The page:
Unlocking sociocultural and community factors for the global adoption of genomic medicine

Lynsey Chediak, Nicola Bedlington, Ayesha Gadson, Alastair Kent, Aiedah Abdul Khalek, Luke Rosen, Malisa Rust, Mohd. Farooq Shaikh, Meng Yoe Tan, Samuel Agyei Wiafe, Gareth Baynam, Charles A. Steward

Research output: Contribution to journalArticleOtherpeer-review

1 Citation (Scopus)


Advances in genomic sequencing and genetic testing are increasingly transforming the diagnosis and treatment of diseases—specifically, rare diseases. However, the application and benefit of such technologies remain inequitable globally. There is a clear and urgent need to provide genomic sequencing to people across the global population, including people living in under-resourced areas and/or underrepresented populations. Financial considerations are the most obvious barriers to the adoption of genomic medicine, yet there are many other factors that are not so obvious, such as geography, language, communication, and culture. Herein, we use the lens of rare diseases and focus on firstly, selected socio-cultural factors, and in particular stigma; and secondly, empowering community factors such as education, advocacy and connectivity amongst people living with rare diseases globally. These are critical areas of need and opportunity if genomic medicine is to achieve equitable and global adoption in the patient best-interest across low- middle- and high-income country health systems. Furthermore, we touch on specific child health aspects and how they can point towards opportunities to build on specific infrastructures.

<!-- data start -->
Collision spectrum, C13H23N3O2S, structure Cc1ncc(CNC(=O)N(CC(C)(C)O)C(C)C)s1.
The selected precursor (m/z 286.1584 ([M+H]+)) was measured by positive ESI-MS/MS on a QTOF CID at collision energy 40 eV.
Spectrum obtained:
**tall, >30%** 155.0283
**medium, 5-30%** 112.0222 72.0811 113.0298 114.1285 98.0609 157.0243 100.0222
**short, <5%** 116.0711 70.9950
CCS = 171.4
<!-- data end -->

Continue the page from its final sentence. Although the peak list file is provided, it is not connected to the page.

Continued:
Original languageEnglish
Article number191
Number of pages6
JournalOrphanet Journal of Rare Diseases
Issue number1
Publication statusPublished - 12 May 2022


  • Diagnosis
  • Equity
  • Genomic medicine
  • Genomic sequencing
  • Rare disease
  • Sociocultural factors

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